Reform: Sure, The Reform Brand Is Tarnished. But So Is The Other Side's
The New York Times' Sara Mosle has posted a fascinating entry about the issues facing the current school reform movement, using the work of Gary Rubinstein as a focal point. Go read it, if you haven't already. I can wait.
I have no issue with the issues Mosle raises, and Gary deserves the attention for his work expressing concerns and trying to engage with reformers about them. But, as I wrote on Twitter last night, the complaints about reformers -- their hubris, misuse of data, and distance from the classroom -- are pretty familiar now. I can recall any number of posts and articles that have raised these points in the past.
What I wish Mosle had done in her piece was to make one further connection, addressing the issue of school reform critics' blind spots. In my experience, reform critics' exaggerations, misuses of data, and hubris (some would call it hypocrisy) too often match those of the reformers they love to tear down, and this practice has become as much of a problem as the ones Mosle focuses on in her piece.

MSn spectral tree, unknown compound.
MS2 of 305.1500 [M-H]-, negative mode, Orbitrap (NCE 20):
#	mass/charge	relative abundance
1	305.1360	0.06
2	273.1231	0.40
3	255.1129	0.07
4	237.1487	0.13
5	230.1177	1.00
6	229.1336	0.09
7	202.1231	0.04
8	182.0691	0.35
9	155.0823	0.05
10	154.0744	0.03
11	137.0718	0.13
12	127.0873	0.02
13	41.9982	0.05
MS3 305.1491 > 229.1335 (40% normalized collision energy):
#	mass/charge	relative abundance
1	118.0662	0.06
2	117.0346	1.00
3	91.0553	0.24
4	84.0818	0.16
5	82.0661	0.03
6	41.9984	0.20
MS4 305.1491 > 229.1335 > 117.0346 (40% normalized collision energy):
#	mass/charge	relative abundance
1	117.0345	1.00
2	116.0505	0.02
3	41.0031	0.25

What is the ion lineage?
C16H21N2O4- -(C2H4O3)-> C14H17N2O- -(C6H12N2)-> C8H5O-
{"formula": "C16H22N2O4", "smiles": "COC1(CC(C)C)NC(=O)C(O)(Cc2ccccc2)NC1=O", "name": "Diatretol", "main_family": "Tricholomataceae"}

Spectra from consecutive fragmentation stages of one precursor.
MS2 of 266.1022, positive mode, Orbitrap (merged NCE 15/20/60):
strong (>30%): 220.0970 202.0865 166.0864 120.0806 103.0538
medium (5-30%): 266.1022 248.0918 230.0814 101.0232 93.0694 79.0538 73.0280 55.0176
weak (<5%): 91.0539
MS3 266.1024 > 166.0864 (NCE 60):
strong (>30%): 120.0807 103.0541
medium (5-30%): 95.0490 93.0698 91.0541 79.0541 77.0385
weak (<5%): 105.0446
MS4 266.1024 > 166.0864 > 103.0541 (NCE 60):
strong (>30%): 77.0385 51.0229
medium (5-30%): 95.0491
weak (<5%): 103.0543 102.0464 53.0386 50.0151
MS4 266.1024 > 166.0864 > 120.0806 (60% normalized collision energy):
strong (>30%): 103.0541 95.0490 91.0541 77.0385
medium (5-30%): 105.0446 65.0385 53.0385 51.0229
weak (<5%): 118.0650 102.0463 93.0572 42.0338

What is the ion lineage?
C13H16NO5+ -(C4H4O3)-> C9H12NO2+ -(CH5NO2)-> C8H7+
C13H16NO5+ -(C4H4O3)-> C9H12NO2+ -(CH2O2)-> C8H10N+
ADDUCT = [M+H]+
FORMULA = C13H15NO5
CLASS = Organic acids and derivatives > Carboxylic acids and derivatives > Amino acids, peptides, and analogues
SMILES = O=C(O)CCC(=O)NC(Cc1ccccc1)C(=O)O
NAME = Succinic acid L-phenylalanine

For her part, Mosle seems to agree with the point, writing on Twitter: The "dialogue has to be both ways, with both sides occasionally conceding a point (the hard part) not just making them."
As it stands, both sides occupy some pretty shaky ground. Who's going to get this discussion restarted? The rabble rousers on both sides will continue to exaggerate and pontificate -- that's their job, or at least their habit -- but what's really needed is someone who can figure out how to admit past mistakes and move forward.
The reform "brand" has become tarnished, sure, but so has the reputation and credibility of all too many reform opponents. And right now, those of us in the vast middle sort of hate you all -- both sides -- in roughly equal measure.